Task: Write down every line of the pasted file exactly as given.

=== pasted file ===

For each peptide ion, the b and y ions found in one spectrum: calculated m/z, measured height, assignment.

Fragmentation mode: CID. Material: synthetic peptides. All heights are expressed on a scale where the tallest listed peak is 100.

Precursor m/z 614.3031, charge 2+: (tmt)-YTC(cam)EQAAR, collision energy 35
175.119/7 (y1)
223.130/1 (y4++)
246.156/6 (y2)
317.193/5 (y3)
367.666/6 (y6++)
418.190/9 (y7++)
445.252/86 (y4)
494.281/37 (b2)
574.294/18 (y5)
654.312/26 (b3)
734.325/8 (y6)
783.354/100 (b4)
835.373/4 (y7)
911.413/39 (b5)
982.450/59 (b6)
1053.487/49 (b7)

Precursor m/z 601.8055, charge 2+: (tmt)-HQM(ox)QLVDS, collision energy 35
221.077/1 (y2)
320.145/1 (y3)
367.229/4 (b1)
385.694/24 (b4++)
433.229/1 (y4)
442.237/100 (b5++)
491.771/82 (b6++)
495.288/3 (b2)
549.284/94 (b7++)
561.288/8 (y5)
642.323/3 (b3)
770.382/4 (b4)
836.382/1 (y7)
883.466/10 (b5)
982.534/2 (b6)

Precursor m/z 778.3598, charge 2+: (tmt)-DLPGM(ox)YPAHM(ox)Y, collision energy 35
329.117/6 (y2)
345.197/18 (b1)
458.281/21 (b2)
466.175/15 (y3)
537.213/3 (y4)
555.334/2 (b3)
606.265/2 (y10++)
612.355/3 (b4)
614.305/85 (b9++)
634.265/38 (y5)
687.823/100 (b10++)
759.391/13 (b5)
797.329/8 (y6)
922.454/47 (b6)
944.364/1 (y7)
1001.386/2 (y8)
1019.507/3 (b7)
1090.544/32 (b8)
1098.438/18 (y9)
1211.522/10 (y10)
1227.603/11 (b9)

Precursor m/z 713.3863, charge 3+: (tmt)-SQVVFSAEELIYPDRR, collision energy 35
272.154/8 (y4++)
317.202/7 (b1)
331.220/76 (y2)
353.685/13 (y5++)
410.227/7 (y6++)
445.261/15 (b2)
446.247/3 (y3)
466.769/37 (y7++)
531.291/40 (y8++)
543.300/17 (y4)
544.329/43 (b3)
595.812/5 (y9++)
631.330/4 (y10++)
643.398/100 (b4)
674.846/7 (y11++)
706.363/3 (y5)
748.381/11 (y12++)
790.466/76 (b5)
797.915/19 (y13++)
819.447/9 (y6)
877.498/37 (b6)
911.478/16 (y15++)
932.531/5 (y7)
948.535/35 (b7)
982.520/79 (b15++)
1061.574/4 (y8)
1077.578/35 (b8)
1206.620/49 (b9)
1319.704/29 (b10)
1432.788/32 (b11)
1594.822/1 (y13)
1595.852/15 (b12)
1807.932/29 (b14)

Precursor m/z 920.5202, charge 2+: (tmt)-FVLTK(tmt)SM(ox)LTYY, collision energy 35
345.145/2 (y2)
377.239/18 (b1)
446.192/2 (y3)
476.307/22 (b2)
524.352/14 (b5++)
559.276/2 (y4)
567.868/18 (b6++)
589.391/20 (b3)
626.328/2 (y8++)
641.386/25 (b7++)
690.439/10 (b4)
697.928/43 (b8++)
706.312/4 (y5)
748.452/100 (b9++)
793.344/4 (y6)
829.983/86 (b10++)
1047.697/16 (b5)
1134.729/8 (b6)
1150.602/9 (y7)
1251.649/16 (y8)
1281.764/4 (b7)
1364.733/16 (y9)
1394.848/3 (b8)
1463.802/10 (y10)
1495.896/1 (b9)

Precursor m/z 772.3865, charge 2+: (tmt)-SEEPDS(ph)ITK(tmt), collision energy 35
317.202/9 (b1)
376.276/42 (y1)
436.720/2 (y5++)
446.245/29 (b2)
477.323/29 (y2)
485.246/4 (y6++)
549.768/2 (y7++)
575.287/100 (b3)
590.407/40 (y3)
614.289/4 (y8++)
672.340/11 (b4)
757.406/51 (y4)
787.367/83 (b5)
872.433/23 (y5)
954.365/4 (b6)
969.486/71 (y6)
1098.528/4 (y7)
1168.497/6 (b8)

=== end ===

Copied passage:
For each peptide ion, the b and y ions found in one spectrum: calculated m/z, measured height, assignment.

Fragmentation mode: CID. Material: synthetic peptides. All heights are expressed on a scale where the tallest listed peak is 100.

Precursor m/z 614.3031, charge 2+: (tmt)-YTC(cam)EQAAR, collision energy 35
175.119/7 (y1)
223.130/1 (y4++)
246.156/6 (y2)
317.193/5 (y3)
367.666/6 (y6++)
418.190/9 (y7++)
445.252/86 (y4)
494.281/37 (b2)
574.294/18 (y5)
654.312/26 (b3)
734.325/8 (y6)
783.354/100 (b4)
835.373/4 (y7)
911.413/39 (b5)
982.450/59 (b6)
1053.487/49 (b7)

Precursor m/z 601.8055, charge 2+: (tmt)-HQM(ox)QLVDS, collision energy 35
221.077/1 (y2)
320.145/1 (y3)
367.229/4 (b1)
385.694/24 (b4++)
433.229/1 (y4)
442.237/100 (b5++)
491.771/82 (b6++)
495.288/3 (b2)
549.284/94 (b7++)
561.288/8 (y5)
642.323/3 (b3)
770.382/4 (b4)
836.382/1 (y7)
883.466/10 (b5)
982.534/2 (b6)

Precursor m/z 778.3598, charge 2+: (tmt)-DLPGM(ox)YPAHM(ox)Y, collision energy 35
329.117/6 (y2)
345.197/18 (b1)
458.281/21 (b2)
466.175/15 (y3)
537.213/3 (y4)
555.334/2 (b3)
606.265/2 (y10++)
612.355/3 (b4)
614.305/85 (b9++)
634.265/38 (y5)
687.823/100 (b10++)
759.391/13 (b5)
797.329/8 (y6)
922.454/47 (b6)
944.364/1 (y7)
1001.386/2 (y8)
1019.507/3 (b7)
1090.544/32 (b8)
1098.438/18 (y9)
1211.522/10 (y10)
1227.603/11 (b9)

Precursor m/z 713.3863, charge 3+: (tmt)-SQVVFSAEELIYPDRR, collision energy 35
272.154/8 (y4++)
317.202/7 (b1)
331.220/76 (y2)
353.685/13 (y5++)
410.227/7 (y6++)
445.261/15 (b2)
446.247/3 (y3)
466.769/37 (y7++)
531.291/40 (y8++)
543.300/17 (y4)
544.329/43 (b3)
595.812/5 (y9++)
631.330/4 (y10++)
643.398/100 (b4)
674.846/7 (y11++)
706.363/3 (y5)
748.381/11 (y12++)
790.466/76 (b5)
797.915/19 (y13++)
819.447/9 (y6)
877.498/37 (b6)
911.478/16 (y15++)
932.531/5 (y7)
948.535/35 (b7)
982.520/79 (b15++)
1061.574/4 (y8)
1077.578/35 (b8)
1206.620/49 (b9)
1319.704/29 (b10)
1432.788/32 (b11)
1594.822/1 (y13)
1595.852/15 (b12)
1807.932/29 (b14)

Precursor m/z 920.5202, charge 2+: (tmt)-FVLTK(tmt)SM(ox)LTYY, collision energy 35
345.145/2 (y2)
377.239/18 (b1)
446.192/2 (y3)
476.307/22 (b2)
524.352/14 (b5++)
559.276/2 (y4)
567.868/18 (b6++)
589.391/20 (b3)
626.328/2 (y8++)
641.386/25 (b7++)
690.439/10 (b4)
697.928/43 (b8++)
706.312/4 (y5)
748.452/100 (b9++)
793.344/4 (y6)
829.983/86 (b10++)
1047.697/16 (b5)
1134.729/8 (b6)
1150.602/9 (y7)
1251.649/16 (y8)
1281.764/4 (b7)
1364.733/16 (y9)
1394.848/3 (b8)
1463.802/10 (y10)
1495.896/1 (b9)

Precursor m/z 772.3865, charge 2+: (tmt)-SEEPDS(ph)ITK(tmt), collision energy 35
317.202/9 (b1)
376.276/42 (y1)
436.720/2 (y5++)
446.245/29 (b2)
477.323/29 (y2)
485.246/4 (y6++)
549.768/2 (y7++)
575.287/100 (b3)
590.407/40 (y3)
614.289/4 (y8++)
672.340/11 (b4)
757.406/51 (y4)
787.367/83 (b5)
872.433/23 (y5)
954.365/4 (b6)
969.486/71 (y6)
1098.528/4 (y7)
1168.497/6 (b8)